Ericsson plans $170 mn smart manufacturing hub in Estonia

Ericsson, the leading telecommunications equipment company, has revealed its plans to construct a smart manufacturing and technology hub in Tallinn, Estonia. With an investment of approximately EUR 155 million (USD 169 million), the hub aims to consolidate all of Ericsson’s operations in Estonia into a single, innovative facility.
Ericsson’s Radio 6626Spanning an impressive 50,000 square meters, the smart hub will encompass test laboratories, warehouses, production lines, and offices. Its primary purpose will be to facilitate the collaborative development of cellular ecosystems and production techniques with European customers and partners. However, the hub’s impact is expected to extend globally, influencing the industrialization of volume production.

Situated in Ulemiste City, the largest business park and forward-thinking urban area in the Baltics, the connected hub will become a prominent addition to Tallinn’s technological landscape. Ericsson anticipates that the European hub will become operational in early 2026, with ambitious plans to achieve LEED Gold certification in the same year.

“Our entire production landscape globally is being digitalized, and… this will strengthen the link between our R&D and new product introduction to ensure every product we manufacture not only benefits our customers but is also produced with as low an environmental impact as possible,” Fredrik Jejdling, Executive Vice President and Head of Networks at Ericsson, said.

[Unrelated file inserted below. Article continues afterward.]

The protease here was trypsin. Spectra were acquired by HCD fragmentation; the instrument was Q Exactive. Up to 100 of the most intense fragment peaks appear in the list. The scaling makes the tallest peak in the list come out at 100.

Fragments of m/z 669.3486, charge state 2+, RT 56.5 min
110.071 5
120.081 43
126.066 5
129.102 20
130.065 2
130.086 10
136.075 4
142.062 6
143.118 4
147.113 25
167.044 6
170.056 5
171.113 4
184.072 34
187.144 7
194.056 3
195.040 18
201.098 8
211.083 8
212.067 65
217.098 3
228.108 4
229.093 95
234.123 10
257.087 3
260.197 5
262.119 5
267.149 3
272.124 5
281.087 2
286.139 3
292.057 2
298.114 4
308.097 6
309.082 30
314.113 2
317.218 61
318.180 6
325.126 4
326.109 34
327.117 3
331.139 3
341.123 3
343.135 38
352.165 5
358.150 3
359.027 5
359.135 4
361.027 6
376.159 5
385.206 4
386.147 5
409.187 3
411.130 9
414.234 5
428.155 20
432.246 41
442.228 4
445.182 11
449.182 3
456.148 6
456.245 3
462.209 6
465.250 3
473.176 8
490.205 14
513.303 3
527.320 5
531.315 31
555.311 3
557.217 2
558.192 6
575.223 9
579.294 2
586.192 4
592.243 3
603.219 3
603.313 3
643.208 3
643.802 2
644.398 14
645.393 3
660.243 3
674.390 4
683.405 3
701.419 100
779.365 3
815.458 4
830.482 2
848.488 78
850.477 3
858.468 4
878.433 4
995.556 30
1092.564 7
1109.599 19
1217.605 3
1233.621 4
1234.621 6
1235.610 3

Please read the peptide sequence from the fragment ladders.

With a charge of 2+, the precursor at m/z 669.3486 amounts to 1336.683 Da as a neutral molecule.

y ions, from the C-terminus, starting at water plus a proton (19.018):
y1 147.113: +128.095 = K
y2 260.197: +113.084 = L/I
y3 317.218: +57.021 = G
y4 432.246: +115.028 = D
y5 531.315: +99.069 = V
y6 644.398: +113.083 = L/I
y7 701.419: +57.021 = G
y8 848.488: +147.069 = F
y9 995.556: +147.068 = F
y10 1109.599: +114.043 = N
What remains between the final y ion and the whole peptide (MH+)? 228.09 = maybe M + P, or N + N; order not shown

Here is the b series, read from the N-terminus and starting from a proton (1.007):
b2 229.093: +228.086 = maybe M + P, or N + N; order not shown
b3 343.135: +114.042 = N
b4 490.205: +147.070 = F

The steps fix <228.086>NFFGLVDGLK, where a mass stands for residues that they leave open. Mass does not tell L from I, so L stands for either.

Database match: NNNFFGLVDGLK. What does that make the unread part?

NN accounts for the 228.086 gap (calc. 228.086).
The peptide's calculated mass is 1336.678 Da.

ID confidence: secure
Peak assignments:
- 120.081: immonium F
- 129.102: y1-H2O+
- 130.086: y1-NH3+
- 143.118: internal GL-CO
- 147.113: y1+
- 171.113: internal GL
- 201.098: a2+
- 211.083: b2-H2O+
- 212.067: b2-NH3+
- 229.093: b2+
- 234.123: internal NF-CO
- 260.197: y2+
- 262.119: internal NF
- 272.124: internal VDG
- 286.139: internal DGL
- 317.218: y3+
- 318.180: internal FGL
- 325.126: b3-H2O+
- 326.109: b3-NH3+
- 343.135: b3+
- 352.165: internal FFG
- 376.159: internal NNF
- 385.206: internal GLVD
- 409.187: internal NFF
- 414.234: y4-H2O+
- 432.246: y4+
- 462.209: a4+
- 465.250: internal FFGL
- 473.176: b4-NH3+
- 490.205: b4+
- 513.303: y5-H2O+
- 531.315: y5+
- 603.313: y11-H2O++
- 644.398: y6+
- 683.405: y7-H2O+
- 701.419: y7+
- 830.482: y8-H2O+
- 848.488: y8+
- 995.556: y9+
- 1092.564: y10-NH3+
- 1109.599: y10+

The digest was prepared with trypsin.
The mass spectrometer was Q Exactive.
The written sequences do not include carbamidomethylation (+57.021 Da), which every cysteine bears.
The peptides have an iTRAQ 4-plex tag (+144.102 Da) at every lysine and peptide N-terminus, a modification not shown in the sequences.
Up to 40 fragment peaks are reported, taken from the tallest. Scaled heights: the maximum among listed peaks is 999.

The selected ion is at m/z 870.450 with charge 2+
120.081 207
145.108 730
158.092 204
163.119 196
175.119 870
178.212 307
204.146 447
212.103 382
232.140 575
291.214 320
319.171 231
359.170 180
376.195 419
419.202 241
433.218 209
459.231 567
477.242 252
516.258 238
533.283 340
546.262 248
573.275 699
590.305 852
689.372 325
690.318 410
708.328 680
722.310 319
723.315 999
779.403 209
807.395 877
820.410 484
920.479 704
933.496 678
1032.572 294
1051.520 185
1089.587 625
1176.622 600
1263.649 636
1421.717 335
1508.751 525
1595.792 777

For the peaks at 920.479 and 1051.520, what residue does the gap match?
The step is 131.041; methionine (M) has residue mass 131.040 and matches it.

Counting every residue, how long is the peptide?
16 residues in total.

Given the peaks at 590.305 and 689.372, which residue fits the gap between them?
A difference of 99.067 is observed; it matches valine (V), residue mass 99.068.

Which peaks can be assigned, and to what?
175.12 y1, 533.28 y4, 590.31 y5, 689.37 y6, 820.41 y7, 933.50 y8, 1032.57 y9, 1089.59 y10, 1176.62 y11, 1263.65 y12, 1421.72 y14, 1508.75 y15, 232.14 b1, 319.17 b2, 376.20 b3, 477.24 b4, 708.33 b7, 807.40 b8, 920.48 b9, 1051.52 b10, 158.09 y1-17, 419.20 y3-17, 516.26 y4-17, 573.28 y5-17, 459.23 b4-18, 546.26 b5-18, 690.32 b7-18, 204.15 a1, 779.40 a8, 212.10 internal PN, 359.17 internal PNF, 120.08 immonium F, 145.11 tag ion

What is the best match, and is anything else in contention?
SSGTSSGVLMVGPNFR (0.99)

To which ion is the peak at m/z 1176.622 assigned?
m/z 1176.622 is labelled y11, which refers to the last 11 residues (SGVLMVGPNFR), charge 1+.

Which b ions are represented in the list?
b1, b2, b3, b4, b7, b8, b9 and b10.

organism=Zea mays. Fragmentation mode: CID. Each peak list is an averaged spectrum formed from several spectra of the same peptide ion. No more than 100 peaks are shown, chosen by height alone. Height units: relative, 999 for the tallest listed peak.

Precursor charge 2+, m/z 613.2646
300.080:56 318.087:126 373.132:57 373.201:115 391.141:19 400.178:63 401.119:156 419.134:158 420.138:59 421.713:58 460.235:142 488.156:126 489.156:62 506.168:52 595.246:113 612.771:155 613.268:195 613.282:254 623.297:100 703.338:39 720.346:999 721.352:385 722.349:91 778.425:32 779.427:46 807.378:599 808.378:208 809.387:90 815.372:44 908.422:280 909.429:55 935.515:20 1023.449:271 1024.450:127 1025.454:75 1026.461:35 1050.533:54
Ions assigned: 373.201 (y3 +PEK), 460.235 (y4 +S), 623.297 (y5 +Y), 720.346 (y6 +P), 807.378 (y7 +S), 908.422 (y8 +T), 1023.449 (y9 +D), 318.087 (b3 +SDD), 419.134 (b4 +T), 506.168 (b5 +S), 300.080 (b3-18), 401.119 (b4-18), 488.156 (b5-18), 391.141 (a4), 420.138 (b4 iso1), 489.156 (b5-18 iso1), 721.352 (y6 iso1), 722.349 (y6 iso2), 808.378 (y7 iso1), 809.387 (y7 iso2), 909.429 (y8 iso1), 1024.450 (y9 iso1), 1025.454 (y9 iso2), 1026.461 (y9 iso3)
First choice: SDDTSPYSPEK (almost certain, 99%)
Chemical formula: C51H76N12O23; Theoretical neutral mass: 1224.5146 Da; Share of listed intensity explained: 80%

By consolidating its operations into a single hub, Ericsson expects to decrease carbon emissions by up to 70 percent compared to its existing facilities in Tallinn. The company’s commitment to achieving a net-zero emissions target by 2030 will be facilitated by sustainable and energy-efficient design elements.

Additionally, Ericsson aims to support communications service providers (CSPs) on their journey to net-zero emissions by offering the most energy-efficient portfolio on the market. By upgrading existing 4G sites to 5G, CSPs can significantly increase network capacity while reducing energy consumption by over 30 percent.

The hub will operate entirely on renewable electricity and will incorporate cutting-edge technologies such as artificial intelligence, machine learning, robotics, and other advanced Industry 4.0 solutions to maximize operational efficiency.

Currently employing over 2,200 professionals in Estonia, including engineers and experts in AI and machine learning, Ericsson’s Tallinn factory plays a vital role in the company’s global supply footprint. It accounts for more than 40 percent of the industrialization of Ericsson’s 5G products.

Tiit Riisalo, Minister of Economic Affairs and Information Technology of Estonia, expressed his enthusiasm for Ericsson’s decision to establish the high-tech hub in Ulemiste City. He praised it as a prime example of Estonia’s next-generation economy, highlighting the country’s commitment to technological advancement and innovation.

With the construction of this smart manufacturing and technology hub, Ericsson is set to reinforce its position as a leader in the telecommunications industry while fostering sustainable practices and driving the development of cellular ecosystems and production techniques.